So far things have been better than expected. I went to get my shots and had prepared myself to get lots of them and found out i only had to get two of them: a polio booster and a typhoid fever shot. Much to my suprise, these shots didnt hurt a bit and cost less than $50. (my arm got a little sore later.) Also, when i went to pick up my prescription for the malaria pills, prepared to pay a big chunk of money, i discovered that my insurance would cover some of it and i was only responsible for paying about $20. With suprising outcomes like this, maybe it will be easy to swallow the pills.
-the challenge-

In the next couple of days, I ask that you specifically pray that it will be easy for me to swallow these pills. yes, its a small request, but the swallowing of these pills is a big deal to be protected against malaria and it would be awesome if it became easy for me to do. thanks so much. i'll keep you updated on the progress.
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a peace that passes all understanding.

I feel like out of all the questions that I have been asked lately, one is asked over and over again. And with the number of days until I leave becoming fewer and fewer, the question is asked more and more. That question is "Are you nervous?". And my answer to that question is "no, not at all." I am so UN-nervous about this trip that it makes me a little nervous. (If that makes sense.) And dont worry I have thought about what I am doing and played out any possible scenarios in my head. I think there are a couple of reasons that there is no nervousness:

1. I believe that God offers peace, a peace that passes all understanding, a peace that comforts a worrying heart.

2. I know that I am being obedient. If I am obedient and seeking to be in the center of God's will, then there is nothing to worry about.

With all that said-
*******ONE WEEK UNTIL I FLY OUT!!*********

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Saturday, January 3, 2009

where it all began...

I feel as though I have been wanting to start this for a little while now, but due to my hectic schedule and wastlefulness of the free time I do have, it has been pushed off. So I am beginning it now and planned to stay as up-to-date as possible. I was wondering how I should start off this blog and I figured that people would probably like to know what led up to my decision to go on this trip and so here it is. I will start from the beginning or at least, somewhat of the beginning (And I will try to give you the short version.):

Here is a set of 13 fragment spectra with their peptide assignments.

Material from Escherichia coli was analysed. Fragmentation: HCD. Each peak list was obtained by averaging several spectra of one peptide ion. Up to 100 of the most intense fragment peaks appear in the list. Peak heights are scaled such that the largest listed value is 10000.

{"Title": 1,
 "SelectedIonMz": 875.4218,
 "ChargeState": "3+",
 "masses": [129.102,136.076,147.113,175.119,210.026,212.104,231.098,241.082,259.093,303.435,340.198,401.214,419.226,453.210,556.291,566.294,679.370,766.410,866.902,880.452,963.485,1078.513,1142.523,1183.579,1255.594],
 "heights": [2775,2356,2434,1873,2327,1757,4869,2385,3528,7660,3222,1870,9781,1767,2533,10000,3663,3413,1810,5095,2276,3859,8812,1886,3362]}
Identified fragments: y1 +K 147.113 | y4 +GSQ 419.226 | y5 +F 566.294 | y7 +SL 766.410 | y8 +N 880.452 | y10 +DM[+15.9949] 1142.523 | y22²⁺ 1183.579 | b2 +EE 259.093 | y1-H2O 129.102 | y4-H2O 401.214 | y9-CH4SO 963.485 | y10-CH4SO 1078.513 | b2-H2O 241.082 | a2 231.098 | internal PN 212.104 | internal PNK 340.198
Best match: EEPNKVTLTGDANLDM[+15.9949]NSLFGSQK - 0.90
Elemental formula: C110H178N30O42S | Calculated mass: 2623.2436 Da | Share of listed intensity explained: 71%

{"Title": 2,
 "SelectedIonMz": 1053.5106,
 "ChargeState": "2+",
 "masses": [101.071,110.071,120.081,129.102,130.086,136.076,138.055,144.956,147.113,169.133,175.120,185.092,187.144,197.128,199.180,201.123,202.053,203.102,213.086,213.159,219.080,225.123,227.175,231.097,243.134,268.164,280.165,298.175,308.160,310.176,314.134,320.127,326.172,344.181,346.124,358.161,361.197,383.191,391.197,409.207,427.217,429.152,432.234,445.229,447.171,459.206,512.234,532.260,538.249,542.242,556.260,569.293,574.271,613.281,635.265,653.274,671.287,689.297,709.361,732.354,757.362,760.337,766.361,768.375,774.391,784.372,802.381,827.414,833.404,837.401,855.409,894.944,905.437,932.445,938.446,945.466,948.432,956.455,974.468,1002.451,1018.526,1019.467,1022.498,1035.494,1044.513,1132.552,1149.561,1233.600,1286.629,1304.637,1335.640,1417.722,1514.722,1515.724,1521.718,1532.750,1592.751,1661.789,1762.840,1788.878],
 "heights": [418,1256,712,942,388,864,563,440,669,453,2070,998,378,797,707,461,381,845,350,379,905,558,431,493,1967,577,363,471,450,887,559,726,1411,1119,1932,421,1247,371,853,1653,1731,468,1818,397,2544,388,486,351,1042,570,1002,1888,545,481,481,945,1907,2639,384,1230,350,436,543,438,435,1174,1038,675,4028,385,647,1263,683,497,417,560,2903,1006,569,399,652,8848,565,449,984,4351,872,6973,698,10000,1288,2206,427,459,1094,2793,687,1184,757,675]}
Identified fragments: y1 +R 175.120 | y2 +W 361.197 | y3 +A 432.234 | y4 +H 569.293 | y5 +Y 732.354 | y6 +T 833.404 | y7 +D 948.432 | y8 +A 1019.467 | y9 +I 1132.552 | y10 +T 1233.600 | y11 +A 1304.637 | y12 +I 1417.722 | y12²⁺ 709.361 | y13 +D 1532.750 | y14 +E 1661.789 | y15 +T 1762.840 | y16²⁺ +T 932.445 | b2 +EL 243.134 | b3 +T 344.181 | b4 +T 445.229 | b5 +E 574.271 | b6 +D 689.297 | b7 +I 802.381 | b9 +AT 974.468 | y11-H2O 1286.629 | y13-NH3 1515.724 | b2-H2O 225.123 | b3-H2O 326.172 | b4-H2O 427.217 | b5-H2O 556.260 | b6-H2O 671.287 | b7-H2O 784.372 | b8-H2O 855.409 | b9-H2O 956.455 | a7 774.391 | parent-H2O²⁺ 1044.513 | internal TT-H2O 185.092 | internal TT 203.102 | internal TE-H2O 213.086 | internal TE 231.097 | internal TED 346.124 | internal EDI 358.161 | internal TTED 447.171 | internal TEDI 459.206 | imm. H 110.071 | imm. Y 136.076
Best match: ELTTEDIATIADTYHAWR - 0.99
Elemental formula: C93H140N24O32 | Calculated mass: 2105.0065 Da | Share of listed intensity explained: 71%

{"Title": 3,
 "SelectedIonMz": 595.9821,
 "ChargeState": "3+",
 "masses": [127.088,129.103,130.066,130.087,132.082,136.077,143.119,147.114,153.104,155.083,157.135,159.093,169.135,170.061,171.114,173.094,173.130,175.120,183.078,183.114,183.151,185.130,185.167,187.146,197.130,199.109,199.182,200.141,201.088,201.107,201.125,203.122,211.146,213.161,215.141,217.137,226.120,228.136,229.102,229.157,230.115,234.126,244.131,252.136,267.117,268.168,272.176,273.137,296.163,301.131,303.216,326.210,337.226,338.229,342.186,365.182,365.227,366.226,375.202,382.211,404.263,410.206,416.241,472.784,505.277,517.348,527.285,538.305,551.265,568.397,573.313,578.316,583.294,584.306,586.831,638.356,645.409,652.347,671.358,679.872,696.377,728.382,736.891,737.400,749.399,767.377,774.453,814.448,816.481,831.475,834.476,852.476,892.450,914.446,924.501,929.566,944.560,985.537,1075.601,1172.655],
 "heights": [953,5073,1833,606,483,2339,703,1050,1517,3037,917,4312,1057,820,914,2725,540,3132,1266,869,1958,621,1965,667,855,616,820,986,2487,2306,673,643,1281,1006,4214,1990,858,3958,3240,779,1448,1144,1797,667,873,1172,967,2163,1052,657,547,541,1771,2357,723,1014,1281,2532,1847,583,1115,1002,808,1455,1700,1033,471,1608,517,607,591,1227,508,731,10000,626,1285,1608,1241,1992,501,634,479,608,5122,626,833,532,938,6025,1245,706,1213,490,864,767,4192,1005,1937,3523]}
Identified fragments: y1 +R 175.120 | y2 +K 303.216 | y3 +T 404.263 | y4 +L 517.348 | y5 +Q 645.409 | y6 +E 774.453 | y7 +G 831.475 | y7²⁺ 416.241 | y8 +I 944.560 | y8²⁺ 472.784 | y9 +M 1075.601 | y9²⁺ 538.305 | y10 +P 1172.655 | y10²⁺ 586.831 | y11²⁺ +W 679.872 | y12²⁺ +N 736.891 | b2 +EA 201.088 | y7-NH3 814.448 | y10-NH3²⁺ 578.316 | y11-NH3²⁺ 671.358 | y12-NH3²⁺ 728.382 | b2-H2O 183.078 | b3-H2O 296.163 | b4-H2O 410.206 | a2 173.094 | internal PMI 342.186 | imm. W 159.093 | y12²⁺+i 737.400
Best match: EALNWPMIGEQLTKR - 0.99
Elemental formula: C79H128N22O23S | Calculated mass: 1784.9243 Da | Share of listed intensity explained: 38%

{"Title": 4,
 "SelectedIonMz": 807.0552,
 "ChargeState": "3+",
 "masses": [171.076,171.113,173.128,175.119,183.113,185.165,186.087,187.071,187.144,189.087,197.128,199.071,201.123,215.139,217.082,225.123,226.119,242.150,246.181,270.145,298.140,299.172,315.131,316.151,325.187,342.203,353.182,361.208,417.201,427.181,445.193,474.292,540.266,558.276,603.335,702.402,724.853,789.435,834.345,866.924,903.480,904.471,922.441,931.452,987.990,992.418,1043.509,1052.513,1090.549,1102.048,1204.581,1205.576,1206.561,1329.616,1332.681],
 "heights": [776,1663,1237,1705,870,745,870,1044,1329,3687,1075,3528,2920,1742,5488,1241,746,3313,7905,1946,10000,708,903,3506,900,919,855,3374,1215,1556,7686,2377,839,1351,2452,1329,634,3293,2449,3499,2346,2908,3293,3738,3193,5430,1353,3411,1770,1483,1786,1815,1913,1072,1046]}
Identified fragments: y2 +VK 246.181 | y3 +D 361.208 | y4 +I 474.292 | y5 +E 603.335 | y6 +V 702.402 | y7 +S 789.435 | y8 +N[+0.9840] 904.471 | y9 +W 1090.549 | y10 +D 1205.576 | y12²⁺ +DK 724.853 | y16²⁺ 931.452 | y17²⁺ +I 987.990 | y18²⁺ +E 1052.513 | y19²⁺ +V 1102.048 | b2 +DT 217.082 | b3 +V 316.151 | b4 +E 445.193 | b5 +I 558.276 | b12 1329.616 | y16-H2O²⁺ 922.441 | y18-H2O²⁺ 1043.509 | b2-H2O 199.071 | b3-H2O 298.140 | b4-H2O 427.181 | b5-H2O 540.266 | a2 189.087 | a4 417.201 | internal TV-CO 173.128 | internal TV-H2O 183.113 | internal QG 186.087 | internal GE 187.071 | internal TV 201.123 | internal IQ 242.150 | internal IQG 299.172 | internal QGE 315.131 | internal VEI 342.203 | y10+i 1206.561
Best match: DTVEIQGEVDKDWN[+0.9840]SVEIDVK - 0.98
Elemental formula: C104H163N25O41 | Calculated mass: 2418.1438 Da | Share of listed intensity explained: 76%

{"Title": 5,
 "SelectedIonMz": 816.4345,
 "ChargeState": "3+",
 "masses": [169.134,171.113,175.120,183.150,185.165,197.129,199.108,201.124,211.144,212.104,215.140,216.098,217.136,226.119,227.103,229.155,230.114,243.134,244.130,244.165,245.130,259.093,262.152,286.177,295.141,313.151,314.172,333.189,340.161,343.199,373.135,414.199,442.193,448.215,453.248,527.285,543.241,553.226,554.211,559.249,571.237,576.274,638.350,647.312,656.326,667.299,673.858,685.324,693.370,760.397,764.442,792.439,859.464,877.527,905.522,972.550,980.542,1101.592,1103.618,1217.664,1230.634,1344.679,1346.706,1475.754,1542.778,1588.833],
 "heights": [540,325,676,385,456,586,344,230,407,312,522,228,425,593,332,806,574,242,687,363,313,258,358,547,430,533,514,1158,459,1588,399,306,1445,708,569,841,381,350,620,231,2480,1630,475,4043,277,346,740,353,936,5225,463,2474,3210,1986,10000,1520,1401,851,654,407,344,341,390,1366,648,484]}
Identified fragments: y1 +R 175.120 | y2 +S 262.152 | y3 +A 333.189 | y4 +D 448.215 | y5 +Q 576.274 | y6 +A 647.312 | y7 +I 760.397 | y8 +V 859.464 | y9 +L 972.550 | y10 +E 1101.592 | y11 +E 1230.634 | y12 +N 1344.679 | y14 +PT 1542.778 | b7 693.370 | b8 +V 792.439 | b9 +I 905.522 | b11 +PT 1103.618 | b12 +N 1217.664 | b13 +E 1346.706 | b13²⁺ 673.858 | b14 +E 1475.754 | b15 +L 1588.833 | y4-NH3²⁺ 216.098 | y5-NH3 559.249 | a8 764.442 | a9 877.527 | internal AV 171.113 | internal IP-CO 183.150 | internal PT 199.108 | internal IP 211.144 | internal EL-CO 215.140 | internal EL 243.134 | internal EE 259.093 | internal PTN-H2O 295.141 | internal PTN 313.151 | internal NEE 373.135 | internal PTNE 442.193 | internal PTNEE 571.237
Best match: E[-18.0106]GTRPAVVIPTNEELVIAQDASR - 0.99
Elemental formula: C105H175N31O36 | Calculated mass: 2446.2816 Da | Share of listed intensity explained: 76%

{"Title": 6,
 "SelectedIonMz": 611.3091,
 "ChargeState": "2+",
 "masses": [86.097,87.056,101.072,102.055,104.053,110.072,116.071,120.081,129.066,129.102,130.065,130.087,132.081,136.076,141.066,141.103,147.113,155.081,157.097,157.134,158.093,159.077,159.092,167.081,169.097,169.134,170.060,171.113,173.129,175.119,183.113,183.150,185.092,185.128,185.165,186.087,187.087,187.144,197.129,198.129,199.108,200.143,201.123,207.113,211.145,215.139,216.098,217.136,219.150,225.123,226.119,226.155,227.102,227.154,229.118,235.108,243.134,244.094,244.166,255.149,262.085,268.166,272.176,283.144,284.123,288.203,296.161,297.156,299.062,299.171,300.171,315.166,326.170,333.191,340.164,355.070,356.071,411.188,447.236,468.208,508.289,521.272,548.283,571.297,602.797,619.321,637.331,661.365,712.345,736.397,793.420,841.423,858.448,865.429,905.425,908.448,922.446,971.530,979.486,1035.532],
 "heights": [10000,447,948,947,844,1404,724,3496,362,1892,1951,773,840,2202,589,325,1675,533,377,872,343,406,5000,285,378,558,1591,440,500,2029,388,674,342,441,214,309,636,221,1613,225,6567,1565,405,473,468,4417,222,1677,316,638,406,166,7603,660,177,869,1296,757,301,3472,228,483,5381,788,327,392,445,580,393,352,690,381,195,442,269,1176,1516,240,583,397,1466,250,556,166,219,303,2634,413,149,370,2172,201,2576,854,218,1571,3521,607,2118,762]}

Two years ago, I was a freshman in college and there were two things that I began to have an undescribable passion for. Those two things were: the beginning of a homeless church and going to Malawi. Obviously this blog and this trip have to deal with the latter of the two. After I first began to have this passion for Malawi, everywhere I began to find stories and references to this small country. I began to learn more aboutu this country and printed off some Chichewa words and traditional dishes (that I never ended up making). I both thought and prayed about the possibility of going there. That spring break I went on a trip to Peru and didnt think going to Malawi that summer would be financially possible. After sorting some things out and growth, I thought that the summer after my sophomore year would be the right time to go. However, this is not the timing that He had in mind. Instead, I moved home for the summer in order to make money so that this would be less of a factor when the time came for me to go. I also began to wonder if this trip would ever become a reality. Towards the end of the summer, one Sunday, a couple serving in Madagascar spoke at church and talked of a program called HANDSon. This is where twenty-somethings served foro a semester and the cost was $2600 and the IMB covered the rest. I, immediately, thought to myself, that maybe this was for me, but there was no way because I have a four year plan of my own to finish school. I looked into it anyways and then realized that there werent any trips to Malawi so I thought maybe this wasnt the right time either. Then one day, when I randomly checked back to the website, I saw that there was now a trip to Malawi, and with this I became overwhelmed with emotions- excitement, anxiousness, nervousness, joy, and in awe I just sat there and pondered the reality. I knew that this was the timing that I had been waiting for the entire time and with that, I began the application process, and had references fill out and send in reference forms. At the beginning of October, I received notification I had been accepted to go. My dream, my passion, my call to be obedient is now becoming a reality.